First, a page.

So, consider a present-day circumstance. Say you become irate with your boss (who also has authority over you) because he agreed to give you a raise if you achieved certain goals and then, subsequently, reneged on his promise. Your first reaction might be one of outrage (as in, “How dare he, that lying SOB!!!”). But then the erupting volcano in your chest, accelerated heart rate, and rapidly rising blood pressure might quickly “mutate” into–or be “muzzled” by–a milder physical reaction that feels significantly less threatening, or scary, to you. For the initially overwhelming physical tension energetically “moving” you to verbally attack your unjust superior has now been constrained by the more strongly felt, anxiety-driven necessity of preventing an explosion that, literally, could get you fired when, frankly, you’ve nowhere else to go.

Such a fear underlying the risk of letting loose your anger might be expressed–or “embodied”– through a lump in your throat; a fluttering in your heart; a tightening in your shoulders, throat, or jaw; a trembling in your gut; and so on. As in dreams, where a person or object might represent different things for different people, there’s no simple, one-size-fits-all formula for where and how a particular bodily sensation might “announce” itself to you. But in almost all cases, with some introspection you can probably identify which feeling state accompanies which physical reaction(s). And since, finally, it’s your emotions that govern your behavior, whichever bodily sensation is dominant will more or less dictate your decision as to what action (or maybe inaction) to take.

So, for instance, if the inflammatory sensation in your chest relating to your boss’ exasperating fickleness is much stronger than any survival-related feelings in your gut, you’re likely to take the risk of confronting him about his betrayal. And this is one reason why powerful feelings of anger can have such damaging consequences. It’s hard to be circumspect in situations where your impulse to strike out is so dominant that you’re cognitively unable to assess the possibly grave dangers in doing so. On the other hand, your fears and anxieties can frequently be overblown because they’re triggered by past experiences having little or nothing to do with your present-day circumstances. Nonetheless, many fears are quite rational inasmuch as they’re based on a rational assessment of the perils associated with your, well, “speaking truth to power.” In such instances, you may need your fear–which, as a warning sign, you’re likely to instantaneously experience in your body–to inhibit you from acting in ways that could seriously threaten your welfare.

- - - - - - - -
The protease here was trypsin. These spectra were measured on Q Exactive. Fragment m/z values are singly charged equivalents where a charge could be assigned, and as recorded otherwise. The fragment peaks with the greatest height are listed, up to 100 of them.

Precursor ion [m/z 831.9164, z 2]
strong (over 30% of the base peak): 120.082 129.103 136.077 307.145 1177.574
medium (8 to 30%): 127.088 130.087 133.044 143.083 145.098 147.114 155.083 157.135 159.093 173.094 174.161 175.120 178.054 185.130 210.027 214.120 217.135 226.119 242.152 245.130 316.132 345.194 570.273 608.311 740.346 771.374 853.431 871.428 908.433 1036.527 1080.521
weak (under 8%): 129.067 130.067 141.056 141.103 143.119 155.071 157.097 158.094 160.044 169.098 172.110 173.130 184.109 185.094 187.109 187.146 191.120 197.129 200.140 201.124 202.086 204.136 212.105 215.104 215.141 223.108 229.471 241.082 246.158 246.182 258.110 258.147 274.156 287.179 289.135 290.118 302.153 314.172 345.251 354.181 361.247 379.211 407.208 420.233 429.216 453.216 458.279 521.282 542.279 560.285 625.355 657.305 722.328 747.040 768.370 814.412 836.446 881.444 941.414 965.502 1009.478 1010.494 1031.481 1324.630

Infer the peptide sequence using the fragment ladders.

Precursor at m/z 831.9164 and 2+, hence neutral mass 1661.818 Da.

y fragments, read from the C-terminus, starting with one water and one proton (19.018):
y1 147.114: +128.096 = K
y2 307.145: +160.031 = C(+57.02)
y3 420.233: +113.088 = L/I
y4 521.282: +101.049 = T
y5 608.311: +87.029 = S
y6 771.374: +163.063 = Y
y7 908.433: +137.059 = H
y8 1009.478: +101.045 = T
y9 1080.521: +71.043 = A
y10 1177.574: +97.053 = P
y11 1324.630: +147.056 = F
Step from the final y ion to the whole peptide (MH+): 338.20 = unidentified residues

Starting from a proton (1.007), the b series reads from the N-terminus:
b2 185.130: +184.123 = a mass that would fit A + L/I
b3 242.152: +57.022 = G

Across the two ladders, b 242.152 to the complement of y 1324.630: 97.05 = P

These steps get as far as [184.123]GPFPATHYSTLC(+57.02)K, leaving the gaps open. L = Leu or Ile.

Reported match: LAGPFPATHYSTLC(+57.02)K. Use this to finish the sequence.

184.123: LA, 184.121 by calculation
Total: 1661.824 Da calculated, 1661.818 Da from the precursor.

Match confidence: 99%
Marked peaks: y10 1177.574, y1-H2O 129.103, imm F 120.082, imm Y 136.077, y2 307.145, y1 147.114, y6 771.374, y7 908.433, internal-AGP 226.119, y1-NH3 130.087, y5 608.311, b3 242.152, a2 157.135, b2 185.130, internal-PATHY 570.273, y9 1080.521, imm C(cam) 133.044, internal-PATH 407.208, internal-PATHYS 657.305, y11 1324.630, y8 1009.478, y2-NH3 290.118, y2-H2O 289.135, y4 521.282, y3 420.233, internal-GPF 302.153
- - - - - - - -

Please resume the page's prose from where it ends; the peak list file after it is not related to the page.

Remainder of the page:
To offer a far simpler instance of a situation that typically generates–and simultaneously–two seemingly discordant emotions, consider taking a ride on a lightening-fast roller coaster, expertly designed in its extreme dips and curves to create the illusion of imminent danger. Your fun-loving self might greet such a hair-raising venture with exuberance, excitement, and delight. Yet, however conscious you may be of it, these feelings would probably be countered with strong, primal feelings of distress, fear–or even terror. And once “captive” to this whirling, swerving, heart-in-your-mouth joyride, moment to moment all your feelings would manifest in “incompatible” bodily sensations. Moreover, in addition to whatever might be going on in your throat, heart, limbs, gut, etc., you might also be screaming aloud–even as, ironically, you're exhibiting the broadest ear-to-ear smile.

And with this dramatic example–which no doubt you’ve experienced first-hand (unless your trepidation totally overwhelmed any willingness to indulge in such a thrill)–I’ll rest my case.

NOTE: If you found this post interesting or useful, I hope you’ll share its link with others. And if you’d like to explore other posts I’ve written for Psychology Today–on a broad variety of topics–click here.

© 2014 Leon F. Seltzer, Ph.D. All Rights Reserved.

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Leon F. Seltzer, Ph.D., who holds doctorates in English and Psychology, is a clinical psychologist and author of Paradoxical Strategies in Psychotherapy.